An Ontario court has ruled against a former investment banker who was seeking the payout of $1.6 million in deferred compensation that he left on the table when he resigned from his firm to start a hedge fund.

The Ontario Superior Court of Justice sided with TD Securities Inc., which was sued by a former investment banker, Blair Levinsky, who resigned from the bank in January 2010 in order to start his own hedge fund. In doing so, the bank argued that Levinsky was giving up his claim to restricted share units that were granted under its long-term compensation plan in 2007-2009, which amounted to $1.6 million.

According to the decision, he sued, arguing that the provision requiring forfeiture-on-resignation was a restrictive covenant, which was unreasonable, and therefore unenforceable. The bank said that the forfeiture provision was not a restrictive covenant; and, in any event, was reasonable.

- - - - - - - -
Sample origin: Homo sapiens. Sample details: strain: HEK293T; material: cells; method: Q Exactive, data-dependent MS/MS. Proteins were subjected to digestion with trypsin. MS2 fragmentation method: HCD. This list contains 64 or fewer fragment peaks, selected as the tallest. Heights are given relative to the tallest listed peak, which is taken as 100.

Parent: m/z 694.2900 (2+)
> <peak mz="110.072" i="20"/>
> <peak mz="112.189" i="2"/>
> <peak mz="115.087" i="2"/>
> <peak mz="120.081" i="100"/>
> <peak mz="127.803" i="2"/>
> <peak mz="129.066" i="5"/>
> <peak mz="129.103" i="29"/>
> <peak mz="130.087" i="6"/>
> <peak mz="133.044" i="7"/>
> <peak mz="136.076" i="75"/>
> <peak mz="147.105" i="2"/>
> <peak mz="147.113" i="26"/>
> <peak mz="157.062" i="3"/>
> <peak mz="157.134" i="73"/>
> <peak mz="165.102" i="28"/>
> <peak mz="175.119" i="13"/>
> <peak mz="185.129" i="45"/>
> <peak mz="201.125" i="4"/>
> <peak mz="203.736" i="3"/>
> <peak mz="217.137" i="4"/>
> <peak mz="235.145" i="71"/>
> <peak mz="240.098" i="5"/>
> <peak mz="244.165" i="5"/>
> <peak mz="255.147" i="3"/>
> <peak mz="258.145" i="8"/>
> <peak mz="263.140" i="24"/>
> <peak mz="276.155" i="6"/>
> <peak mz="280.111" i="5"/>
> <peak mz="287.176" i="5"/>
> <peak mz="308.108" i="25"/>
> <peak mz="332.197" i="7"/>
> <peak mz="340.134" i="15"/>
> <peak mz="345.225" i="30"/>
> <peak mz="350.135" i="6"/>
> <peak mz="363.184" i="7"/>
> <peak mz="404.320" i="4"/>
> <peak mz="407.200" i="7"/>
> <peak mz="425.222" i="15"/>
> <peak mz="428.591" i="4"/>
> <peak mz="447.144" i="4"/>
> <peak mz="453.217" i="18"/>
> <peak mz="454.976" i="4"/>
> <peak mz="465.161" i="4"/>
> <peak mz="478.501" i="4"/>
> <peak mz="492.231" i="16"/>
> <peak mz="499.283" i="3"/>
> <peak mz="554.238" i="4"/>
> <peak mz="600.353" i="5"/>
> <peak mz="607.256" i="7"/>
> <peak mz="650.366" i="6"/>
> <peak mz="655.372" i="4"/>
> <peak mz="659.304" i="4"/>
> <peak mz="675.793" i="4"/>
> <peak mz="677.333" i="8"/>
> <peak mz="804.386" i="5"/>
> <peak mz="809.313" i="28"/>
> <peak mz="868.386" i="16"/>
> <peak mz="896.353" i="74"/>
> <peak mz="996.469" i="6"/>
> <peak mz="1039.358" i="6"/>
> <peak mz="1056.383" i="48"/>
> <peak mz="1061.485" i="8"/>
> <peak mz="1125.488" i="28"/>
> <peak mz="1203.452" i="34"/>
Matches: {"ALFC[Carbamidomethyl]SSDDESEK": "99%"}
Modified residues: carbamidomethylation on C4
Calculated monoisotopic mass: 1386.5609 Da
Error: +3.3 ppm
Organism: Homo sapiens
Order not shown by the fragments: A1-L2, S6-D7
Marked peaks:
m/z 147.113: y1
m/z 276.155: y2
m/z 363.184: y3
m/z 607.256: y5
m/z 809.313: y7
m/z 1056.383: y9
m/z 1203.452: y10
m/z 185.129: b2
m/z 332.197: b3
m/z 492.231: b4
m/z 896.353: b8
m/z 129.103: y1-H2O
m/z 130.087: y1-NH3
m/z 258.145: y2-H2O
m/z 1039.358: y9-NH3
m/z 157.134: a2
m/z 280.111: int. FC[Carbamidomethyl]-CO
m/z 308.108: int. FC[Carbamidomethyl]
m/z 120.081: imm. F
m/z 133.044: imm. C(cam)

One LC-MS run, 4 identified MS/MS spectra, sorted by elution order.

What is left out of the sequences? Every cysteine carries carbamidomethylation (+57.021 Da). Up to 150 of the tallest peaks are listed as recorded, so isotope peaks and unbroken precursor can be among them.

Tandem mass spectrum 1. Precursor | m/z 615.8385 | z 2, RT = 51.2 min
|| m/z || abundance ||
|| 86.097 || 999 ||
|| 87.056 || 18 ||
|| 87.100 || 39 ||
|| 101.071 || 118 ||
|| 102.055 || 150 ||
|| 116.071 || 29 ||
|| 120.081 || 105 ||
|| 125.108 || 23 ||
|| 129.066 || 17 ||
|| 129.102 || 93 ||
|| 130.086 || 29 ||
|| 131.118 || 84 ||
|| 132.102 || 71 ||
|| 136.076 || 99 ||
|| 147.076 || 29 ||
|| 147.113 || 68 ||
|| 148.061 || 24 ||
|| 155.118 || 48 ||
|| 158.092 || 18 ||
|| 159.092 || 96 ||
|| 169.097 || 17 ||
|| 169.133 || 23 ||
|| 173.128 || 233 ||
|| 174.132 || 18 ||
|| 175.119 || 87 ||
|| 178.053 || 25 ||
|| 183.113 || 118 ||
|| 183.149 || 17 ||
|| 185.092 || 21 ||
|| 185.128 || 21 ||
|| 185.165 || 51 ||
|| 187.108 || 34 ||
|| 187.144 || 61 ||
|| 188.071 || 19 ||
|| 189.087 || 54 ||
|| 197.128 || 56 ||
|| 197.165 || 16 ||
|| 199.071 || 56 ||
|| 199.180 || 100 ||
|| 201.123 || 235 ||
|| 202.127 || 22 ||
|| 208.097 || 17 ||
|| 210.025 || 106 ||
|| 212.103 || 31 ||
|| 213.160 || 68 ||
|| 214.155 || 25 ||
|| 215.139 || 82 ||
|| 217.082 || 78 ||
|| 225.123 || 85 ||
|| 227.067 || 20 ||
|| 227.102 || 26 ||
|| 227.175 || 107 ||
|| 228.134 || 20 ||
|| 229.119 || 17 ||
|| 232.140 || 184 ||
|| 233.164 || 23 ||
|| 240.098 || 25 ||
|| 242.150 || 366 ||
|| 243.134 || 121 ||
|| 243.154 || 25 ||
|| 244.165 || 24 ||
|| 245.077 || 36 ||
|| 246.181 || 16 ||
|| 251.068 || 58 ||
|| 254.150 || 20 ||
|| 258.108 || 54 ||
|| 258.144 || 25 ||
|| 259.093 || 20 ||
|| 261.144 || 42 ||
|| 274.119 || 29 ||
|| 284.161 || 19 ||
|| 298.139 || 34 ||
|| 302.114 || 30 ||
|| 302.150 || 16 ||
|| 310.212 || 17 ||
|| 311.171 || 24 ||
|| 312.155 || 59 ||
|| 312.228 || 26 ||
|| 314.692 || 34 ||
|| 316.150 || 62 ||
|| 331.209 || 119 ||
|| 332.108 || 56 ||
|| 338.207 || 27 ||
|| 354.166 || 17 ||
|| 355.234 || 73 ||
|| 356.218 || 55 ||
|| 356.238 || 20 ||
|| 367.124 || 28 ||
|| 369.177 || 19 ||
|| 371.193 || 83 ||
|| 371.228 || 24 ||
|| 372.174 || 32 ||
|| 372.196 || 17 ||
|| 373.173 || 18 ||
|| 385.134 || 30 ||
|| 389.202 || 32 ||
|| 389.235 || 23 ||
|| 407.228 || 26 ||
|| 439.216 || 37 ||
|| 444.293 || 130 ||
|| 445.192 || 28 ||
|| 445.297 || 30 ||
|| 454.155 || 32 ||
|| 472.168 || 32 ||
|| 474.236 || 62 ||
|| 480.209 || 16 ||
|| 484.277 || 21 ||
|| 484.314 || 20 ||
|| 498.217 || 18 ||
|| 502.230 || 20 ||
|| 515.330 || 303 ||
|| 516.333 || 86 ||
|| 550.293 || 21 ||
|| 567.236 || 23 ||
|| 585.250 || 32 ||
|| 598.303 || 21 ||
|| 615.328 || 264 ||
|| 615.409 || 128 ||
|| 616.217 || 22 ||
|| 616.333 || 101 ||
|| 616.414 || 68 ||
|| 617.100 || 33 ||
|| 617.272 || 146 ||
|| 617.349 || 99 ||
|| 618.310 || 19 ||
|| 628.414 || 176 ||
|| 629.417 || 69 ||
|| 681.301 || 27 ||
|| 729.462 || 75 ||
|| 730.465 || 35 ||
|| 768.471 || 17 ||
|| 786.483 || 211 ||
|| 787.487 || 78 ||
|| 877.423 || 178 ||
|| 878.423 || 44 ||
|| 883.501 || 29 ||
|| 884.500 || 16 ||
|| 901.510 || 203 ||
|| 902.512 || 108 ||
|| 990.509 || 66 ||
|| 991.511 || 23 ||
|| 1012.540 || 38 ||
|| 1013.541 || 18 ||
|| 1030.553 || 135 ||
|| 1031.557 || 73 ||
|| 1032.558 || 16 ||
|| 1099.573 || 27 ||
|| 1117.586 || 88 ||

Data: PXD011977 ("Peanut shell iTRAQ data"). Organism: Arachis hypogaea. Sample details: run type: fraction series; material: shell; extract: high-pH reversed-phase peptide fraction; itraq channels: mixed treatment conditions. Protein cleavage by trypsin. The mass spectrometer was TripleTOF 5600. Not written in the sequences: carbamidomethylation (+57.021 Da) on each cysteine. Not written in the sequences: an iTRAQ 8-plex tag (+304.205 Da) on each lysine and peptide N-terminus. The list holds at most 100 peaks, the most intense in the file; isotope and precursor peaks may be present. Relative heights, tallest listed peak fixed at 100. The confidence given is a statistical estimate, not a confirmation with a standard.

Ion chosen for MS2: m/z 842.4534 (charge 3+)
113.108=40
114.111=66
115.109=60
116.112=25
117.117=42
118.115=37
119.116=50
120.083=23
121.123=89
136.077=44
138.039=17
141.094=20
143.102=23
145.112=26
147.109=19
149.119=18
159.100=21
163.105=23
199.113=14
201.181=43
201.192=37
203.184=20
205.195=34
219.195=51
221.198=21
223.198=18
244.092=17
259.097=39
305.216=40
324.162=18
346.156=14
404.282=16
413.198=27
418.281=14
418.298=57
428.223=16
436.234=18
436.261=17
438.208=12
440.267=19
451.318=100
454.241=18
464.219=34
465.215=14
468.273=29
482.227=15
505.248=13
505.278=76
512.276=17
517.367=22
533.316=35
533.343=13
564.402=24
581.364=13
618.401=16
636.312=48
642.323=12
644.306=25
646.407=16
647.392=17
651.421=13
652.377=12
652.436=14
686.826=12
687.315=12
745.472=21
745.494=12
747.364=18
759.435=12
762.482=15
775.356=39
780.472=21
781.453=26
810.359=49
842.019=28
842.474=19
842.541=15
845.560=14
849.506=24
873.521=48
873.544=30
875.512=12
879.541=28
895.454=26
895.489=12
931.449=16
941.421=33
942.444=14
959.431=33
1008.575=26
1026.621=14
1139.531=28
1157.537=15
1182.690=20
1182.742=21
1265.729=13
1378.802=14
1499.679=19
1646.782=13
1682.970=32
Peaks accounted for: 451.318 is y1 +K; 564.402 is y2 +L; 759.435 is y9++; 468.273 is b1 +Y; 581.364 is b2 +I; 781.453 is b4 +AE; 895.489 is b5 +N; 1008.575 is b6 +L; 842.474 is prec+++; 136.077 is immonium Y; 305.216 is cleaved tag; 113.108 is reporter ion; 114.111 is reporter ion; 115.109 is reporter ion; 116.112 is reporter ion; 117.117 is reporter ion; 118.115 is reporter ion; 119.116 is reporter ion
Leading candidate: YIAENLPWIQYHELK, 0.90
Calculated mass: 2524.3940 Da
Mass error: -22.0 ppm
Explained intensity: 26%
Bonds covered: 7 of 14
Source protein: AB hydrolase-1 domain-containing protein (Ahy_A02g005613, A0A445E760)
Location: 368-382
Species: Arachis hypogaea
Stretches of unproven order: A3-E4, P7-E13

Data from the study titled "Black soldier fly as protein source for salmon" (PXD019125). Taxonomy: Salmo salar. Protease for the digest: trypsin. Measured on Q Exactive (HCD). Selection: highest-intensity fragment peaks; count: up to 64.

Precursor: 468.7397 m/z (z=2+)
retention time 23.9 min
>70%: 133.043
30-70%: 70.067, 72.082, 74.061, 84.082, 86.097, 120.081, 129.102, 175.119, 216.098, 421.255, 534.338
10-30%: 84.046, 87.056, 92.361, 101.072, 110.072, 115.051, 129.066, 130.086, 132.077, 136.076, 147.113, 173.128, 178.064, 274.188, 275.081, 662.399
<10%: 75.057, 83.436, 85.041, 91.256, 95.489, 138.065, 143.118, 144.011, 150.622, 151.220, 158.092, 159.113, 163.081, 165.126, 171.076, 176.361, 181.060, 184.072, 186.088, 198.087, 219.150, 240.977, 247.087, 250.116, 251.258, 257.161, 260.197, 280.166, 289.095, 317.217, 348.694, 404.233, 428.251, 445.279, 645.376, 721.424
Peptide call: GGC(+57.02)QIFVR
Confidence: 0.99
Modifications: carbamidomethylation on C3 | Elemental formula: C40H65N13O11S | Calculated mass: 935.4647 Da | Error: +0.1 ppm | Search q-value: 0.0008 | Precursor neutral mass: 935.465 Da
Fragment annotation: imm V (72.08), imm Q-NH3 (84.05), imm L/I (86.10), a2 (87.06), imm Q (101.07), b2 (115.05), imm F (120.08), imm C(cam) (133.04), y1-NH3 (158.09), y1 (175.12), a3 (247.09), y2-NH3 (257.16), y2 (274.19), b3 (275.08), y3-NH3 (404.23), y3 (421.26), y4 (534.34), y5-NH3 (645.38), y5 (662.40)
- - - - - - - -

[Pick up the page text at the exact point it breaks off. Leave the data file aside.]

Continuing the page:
The court sided with the bank. It found that the RSUs were a form of loyalty incentive, not a restraint of trade, nor did it create vested rights for the recipient. “An award constituted an allocation of future compensation which was contingent upon the existence of certain facts at the time of maturity of the RSU in order for the recipient to receive the cash benefit of the award,” it says.

Ultimately, the court concludes that forfeiture clause “was not in restraint in trade; it was a valid, binding and enforceable term of the contract of employment between Levinsky and the bank.” It denied his request for a declaration that it was a restrictive covenant and unenforceable, and dismissed his claim for payment of the amounts he forfeited in leaving the firm.